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1/11/2002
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IT Confidential

Ellison joked that he doesn't want to live forever, only 10,000 or 20,000 years. "It takes time to spend all that money," he said

Last year's IT job market was dismal, the worst in 5-1/2 years. But one area of relief was contract work, specifically at the CIO level, to judge from the success of contract firms such as Tatum CIO Partners. Tatum CIO, which is modeled on its successful older brother, Tatum CFO, is a collection of IT hired guns launched last April, originally with 35 partners in five cities but now with 85 partners in 11 cities. Tatum CIO said last week that it has hired Tom Evans as its new co-managing partner and chief marketing officer. Evans comes to Tatum CIO from PricewaterhouseCoopers, where he developed and implemented the consulting firm's global portal. "C-level jobs for the most part have trended away from being permanent positions, where you're there for 30 or 40 years," Evans says. "They're really more like contract assignments now." Tatum CIO is growing faster than planned, Evans says, but the company has been negatively affected by the slowdown in the economy. It may also be benefiting from it. "We do see more CIOs than we saw a couple of years ago, but that's to our advantage," Evans says. "We've had the good fortune of having a large pool of perspective partners."

Another growth area in IT employment is supply chains and logistics, says a consultant working in that industry. "There may be a slew of IT types unemployed in Silicon Valley, but the demand for individuals with solid IT credentials has remained undaunted in the supply chain/logistics arena," says Chuck Franzetta, CEO of Franzetta & Associates, a boutique supply-chain consulting firm in Boalsburg ("birthplace of Memorial Day"), Pa. Along with consulting work and contract work, Franzetta says, his clients often tap him to recruit talent. "Maybe the fact that we charge a lot less than the headhunters has something to do with the frequency of those requests," he says.

Rich Christensen has been tapped as business information systems officer for the Musicland Group, an entertainment retailer. Christensen had been VP of enterprise technology services for Best Buy, the parent company of Musicland. In the newly created position, Christensen will be responsible for linking Musicland's "business unit strategy to its enterprise technology capabilities," according to a statement from the company, as well as overseeing Musicland's IS department.

Is Linux losing its luster? Guy (Bud) Tribble last week left his gig at Eazel, where he was VP of engineering leading development of next-generation user-interface software and Internet services for Linux computers, to rejoin his old employer, Apple Computer, as VP of software technology. Tribble began his career at Apple where, as manager of the original Macintosh software team, he helped to design the Mac OS and user interface. "Bud is one of the industry's top experts in software design and object-oriented programming," says Avie Tevanian, Apple's senior VP of software engineering. Tribble was chief technology officer at the Sun-Netscape Alliance, responsible for Internet and E-commerce software R&D. Tribble also helped found Steve Jobs' Next Computer, where he was VP of software engineering and a key architect of the NextStep operating system. At the time, Tribble's move to Eazel was ballyhooed as a big win for the Linux community.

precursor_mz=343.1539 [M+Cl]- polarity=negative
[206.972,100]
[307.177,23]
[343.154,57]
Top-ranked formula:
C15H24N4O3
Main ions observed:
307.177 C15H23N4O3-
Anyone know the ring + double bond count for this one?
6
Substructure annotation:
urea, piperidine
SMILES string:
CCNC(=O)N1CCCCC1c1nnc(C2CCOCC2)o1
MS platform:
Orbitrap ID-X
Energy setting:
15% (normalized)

Outspoken Oracle CEO Larry Ellison was in top form last week when he appeared at San Francisco's Herbst Theater as part of a City Arts and Lectures series. In response to an audience question, Ellison blamed the media for the financial meltdown of Enron, the billion-dollar energy exchange that recently declared bankruptcy, by blowing things out of proportion and causing a "run on the bank" in Enron stock, with Enron the equivalent of an unregulated bank or an unregulated stock exchange. Ellison also compared the questionable financial practices at Enron to a "$20 lunch" that shouldn't have been allowed as an expense under company rules, but wouldn't topple a company.


Whew!--that clears that up. I'm sure the auditors at Arthur Andersen will be glad to hear that, and so will the White House. Send me your best Enron rationalizations or an industry tip to jsoat@cmp.com or phone 516-562-5326. If you want to talk about C-level jobs, Linux letdown, or Enron entropy, meet me at InformationWeek.com's Listening Post: informationweek.com/forum/johnsoat.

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